Lawyers fighting for a tougher penalty for a Wellington region doctor found to have performed unjustified clinical breast examinations say his punishment didn't fit the severity of the incidents.
He was found guilty last year by a Health Practitioners Disciplinary Tribunal, with complaints spanning from 2011 to 2017.
The man's appealing against the decision but is also facing a cross-appeal, with the aim of getting him suspended for a year.
Professional Conduct Committee (PCC) lawyer Harriet Goodhew said while the seriousness of his actions was evident in the Tribunal's decision – this was not reflected in the penalties.
Those include a $5000 fine, the need for a chaperone during future breast examinations at his cost, as well as the $160,000 in costs that he was ordered to pay.
She said the man had an "I know what's best for you" approach, which she said failed to consider each patient's dignity.
Included in the charge was the doctor's failure to record some breast examinations, asking a woman whether she knew she was very attractive and saying "for your age, they're [breasts] quite full" or words to that effect.
The cross-appeal was filed after the man entered an appeal against both the Tribunal's decision and penalties, and the doctor's been allowed to keep working in the Lower North Island with his name secret due to the appeal.
High Court documents obtained by the Herald show six reasons as to why the PCC believe the Tribunal was wrong in not imposing a period of suspension.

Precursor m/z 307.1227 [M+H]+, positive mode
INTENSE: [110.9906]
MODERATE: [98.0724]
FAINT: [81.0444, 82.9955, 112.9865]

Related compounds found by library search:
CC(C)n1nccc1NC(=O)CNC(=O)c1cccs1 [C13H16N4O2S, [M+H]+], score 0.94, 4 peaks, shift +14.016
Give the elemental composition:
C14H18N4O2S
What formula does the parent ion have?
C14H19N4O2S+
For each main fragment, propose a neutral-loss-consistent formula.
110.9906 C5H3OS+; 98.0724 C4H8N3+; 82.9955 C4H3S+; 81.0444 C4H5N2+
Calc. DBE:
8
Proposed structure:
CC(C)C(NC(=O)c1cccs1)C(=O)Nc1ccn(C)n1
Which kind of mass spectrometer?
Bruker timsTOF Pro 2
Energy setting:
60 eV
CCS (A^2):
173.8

The PCC argued a period of suspension is necessary to protect the public by maintaining professional standards in the medical profession.
Goodhew said it was odd that the Tribunal noted in it's decision that there would be no "further" suspension period issued, when she said there had never been one in the first place.
At the time, Tribunal chairman David Carden emphasised normally a Tribunal would impose a suspension for this level of misconduct, however the doctor had already spent 13 months off work.
The PCC also claimed that it was clear from the evidence that he had not used the time off work to reflect on his practice, and back then it was plain that he didn't understand why it was so upsetting to the patients.
However, the doctor's lawyer Donald Stevens said the doctor approached some practices for work and would have been offered it had there not been limiting work conditions imposed on him.
He said the man was deeply upset after finding out about the complaints and even wrote letters to some of the patients.
Earlier in the week, Stevens told the court the man was highly regarded with many of his former patients, and "some said they felt a sense of empowerment as a result".
He said the doctor took a preventative approach to his practice, and their submission is that the clinician was justified in raising breast health and in offering to perform breast examinations.
Clinician Breast Examinations (CBE) and Breast Self Examinations (BSE) are a focus in their argument, and the lawyer said while there are differing views on the effectiveness of BSE and CBE, they are not determinative one way or the other.
At the time, the Tribunal found the doctor continued to bring up the topic of breast health despite committing to "utterly avoid" it in a written undertaking to the health centre.
The PCC said it did not advance the situation as sexually motivated, however it went beyond a practitioner performing an unnecessary examinations on other body parts.
"There was a sexual component, so the PCC says that despite the lack of sexual motivation, there is still an obvious disregard for the fact that these are sexual subjects. The breasts are a sexual organ."
During the Tribunal last year eight women testified against the doctor, including one who said he told her that she had good-looking breasts.
Included in the charge was not offering a chaperone when conducting breast exams, raising breast health when not clinically justified and failing to record some breast examinations.
Tomorrow the court will hear more submissions from the PCC.